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Information session details upcoming housing renovations

| Wednesday, January 20, 2016

An information session on new housing was held Tuesday night to elaborate on the email students received Jan. 13 detailing changes and renovations being made to housing on campus. The email said residents of Pangborn Hall will be moved to the new female dorm that’s currently under construction while Pangborn Hall will serve as a “swing dorm” for residents of halls under renovation during the school year. The new corresponding male dorm will be filled by application.

The Office of Student Affairs showcases pictures of what two new residential halls opening in the fall of 2016 will look like.Megan Valley | The Observer
The Office of Student Affairs showcases pictures of what two new
residential halls opening in the fall of 2016 will look like.

Heather Rakoczy Russell, associate vice president for residential life, said the addition of new dorms and renovation of existing ones is a continuation of the residential master plan that began in 2006.

“That residential master plan was largely aimed at what we call ‘decanting,’ or un-crowding the undergraduate residence halls,” Rakoczy Russell said. “A room, for instance, that’s a triple might become a double, doubles become singles and so reducing the configurations. Some of you probably live where study room have been converted into student rooms, so we, to the extent that we could, reversed that.”

Walsh and Badin Halls were the last halls on the list to be addressed by the 2006 plan, so they, along with Morrissey Hall, will be the first ones addressed with the new residential master plan.

“For the next chapter, we think of what will be the next residential spirit of Notre Dame,” Rakoczy Russell said. “What that master residential plan is focused on is some of the same, which is finishing decanting and equalizing heating and plumbing, but also something beyond that, something that’s special. That something is something we’ve come to call the ‘model program.’”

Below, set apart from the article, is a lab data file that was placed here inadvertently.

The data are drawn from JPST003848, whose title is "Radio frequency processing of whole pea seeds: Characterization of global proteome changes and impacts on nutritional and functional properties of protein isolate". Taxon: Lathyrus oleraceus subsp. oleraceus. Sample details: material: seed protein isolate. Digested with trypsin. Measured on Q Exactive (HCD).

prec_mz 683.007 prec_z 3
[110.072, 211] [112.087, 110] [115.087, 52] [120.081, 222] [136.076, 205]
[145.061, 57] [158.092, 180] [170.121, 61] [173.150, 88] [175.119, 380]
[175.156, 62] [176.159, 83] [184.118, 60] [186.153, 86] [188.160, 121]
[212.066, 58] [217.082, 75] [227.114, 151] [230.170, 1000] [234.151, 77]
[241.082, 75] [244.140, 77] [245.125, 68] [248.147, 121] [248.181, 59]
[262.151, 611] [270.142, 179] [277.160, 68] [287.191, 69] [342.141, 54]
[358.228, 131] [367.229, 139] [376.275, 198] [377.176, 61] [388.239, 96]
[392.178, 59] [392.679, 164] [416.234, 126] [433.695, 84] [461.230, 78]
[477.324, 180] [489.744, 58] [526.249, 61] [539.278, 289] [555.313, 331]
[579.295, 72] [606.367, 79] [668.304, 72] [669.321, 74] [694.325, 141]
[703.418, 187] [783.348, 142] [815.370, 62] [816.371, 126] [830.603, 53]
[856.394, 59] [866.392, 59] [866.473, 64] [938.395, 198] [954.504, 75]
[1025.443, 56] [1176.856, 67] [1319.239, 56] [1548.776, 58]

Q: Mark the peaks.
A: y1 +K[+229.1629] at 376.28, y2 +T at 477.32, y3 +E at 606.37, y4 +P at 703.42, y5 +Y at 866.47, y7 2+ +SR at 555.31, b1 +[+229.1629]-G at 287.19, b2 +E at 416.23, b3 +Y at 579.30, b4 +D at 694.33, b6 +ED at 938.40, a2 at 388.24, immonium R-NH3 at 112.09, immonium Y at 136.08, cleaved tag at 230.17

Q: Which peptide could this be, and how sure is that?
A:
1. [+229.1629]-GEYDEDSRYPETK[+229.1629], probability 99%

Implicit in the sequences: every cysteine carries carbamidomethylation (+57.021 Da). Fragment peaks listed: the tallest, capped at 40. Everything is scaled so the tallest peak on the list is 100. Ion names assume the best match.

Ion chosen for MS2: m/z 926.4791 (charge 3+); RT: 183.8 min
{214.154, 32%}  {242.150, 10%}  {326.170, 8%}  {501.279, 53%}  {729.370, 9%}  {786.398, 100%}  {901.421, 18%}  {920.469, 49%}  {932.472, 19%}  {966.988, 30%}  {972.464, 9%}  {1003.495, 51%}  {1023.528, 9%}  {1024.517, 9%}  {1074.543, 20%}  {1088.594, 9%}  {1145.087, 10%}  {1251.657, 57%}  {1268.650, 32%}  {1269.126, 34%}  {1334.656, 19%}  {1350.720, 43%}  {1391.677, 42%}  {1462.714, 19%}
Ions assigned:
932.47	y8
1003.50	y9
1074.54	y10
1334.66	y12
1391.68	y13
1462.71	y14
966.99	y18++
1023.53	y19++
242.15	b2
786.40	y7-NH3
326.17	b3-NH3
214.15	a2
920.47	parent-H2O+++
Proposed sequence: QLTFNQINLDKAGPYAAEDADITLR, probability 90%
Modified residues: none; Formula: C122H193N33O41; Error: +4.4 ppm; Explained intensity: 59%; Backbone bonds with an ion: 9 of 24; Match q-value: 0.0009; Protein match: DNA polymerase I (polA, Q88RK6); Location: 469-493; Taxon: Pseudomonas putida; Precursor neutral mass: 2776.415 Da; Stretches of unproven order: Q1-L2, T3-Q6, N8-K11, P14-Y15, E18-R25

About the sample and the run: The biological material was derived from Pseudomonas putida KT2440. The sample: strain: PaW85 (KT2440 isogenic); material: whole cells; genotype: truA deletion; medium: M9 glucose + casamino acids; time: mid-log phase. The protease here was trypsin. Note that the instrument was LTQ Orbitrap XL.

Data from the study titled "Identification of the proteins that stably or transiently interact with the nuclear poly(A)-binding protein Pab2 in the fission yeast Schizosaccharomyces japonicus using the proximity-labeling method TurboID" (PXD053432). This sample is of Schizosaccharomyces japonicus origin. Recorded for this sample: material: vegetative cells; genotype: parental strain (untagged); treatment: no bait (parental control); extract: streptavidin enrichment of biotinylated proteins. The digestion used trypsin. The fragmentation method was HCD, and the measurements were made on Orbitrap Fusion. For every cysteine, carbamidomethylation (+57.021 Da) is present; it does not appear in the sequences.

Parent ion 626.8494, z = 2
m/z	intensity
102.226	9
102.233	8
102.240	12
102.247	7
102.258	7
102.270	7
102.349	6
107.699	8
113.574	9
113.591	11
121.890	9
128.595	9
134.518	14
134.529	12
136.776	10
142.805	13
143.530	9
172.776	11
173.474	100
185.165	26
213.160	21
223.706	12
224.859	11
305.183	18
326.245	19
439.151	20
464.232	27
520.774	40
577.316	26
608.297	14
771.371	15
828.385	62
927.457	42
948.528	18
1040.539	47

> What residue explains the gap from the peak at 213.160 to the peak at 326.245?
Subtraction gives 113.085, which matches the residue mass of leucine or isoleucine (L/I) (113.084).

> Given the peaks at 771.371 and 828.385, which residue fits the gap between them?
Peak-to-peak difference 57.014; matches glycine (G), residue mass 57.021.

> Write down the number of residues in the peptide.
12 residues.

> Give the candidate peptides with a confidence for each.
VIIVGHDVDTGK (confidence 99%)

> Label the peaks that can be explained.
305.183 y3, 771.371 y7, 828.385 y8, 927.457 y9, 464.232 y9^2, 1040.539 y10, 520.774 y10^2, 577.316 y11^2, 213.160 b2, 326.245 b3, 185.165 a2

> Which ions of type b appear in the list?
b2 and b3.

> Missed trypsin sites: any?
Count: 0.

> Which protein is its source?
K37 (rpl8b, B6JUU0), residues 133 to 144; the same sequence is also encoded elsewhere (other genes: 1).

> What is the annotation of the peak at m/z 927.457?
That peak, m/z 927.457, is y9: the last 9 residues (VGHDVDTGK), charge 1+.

According to Rakoczy Russell, the model program consists of three categories: student rooms, common space and apartments for hall staff as well as priests and faculty in residence. These categories form the foundation for residents to “gather to share life” and offer a chance to “build Christian community.”

The new dorms, currently under construction, are located east of Pasquerilla East Hall and Knott Hall.

“These halls are complementary, but asymmetrical — we didn’t want the dorms to be carbon copies of each other,” Russell said. “We know our men and women’s dorms are different for many reasons, and we didn’t want them to be identical.”

Some of the differences Rakoczy Russell cited included full kitchens on every floor of the women’s dorm, with kitchenettes on floors two, three and four in the men’s dorm, space for food sales in the men’s basement and six-person rooms in the men’s dorm, as well as another apartment on the fourth floor for a priest or faculty member. Both dorms will have singles, doubles and quads.

Other features in the dorms, largely determined by student focus groups, include reading rooms on the first floor, a two-story open main lounge and unique rooms on the fourth floors, which Rakoczy Russell said was to encourage seniors to stay on campus. The chapels will also be highly visible from the outside.

“Our chapels are a central part of building Christian community in the residence halls,” Rakoczy Russell said. “By situating the chapel this way, this is externally expressed. When you walk past these halls, the chapel will be seen as its own entity.”

Rakoczy Russell said applicants for the men’s dorm and the remaining beds in the women’s dorm would not be based on merit, but rather on balancing demographics, including “major, hometown, home country, interests, race, ethnicity and nationality.”

Applicants will also have the option to apply as a group as large as six — the application will allow for students to indicate whether they’re only interested in moving if the whole group is selected, under the assumption they must accept if the entire group is chosen. Current Pangborn residents may also have the opportunity to “pull in” students from other dorms.

“We have a deep and abiding love for the residential system here at Notre Dame, and we’re so grateful to be part of this campus,” Vice President of Student Affairs Erin Hoffmann Harding said. “The motivation behind these changes is a reinvestment in the tradition we all hold so dear.”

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About Megan Valley

Megan Valley was Assistant Managing Editor for The Observer. She majored in English and the Program of Liberal Studies and hailed from Flushing, Michigan.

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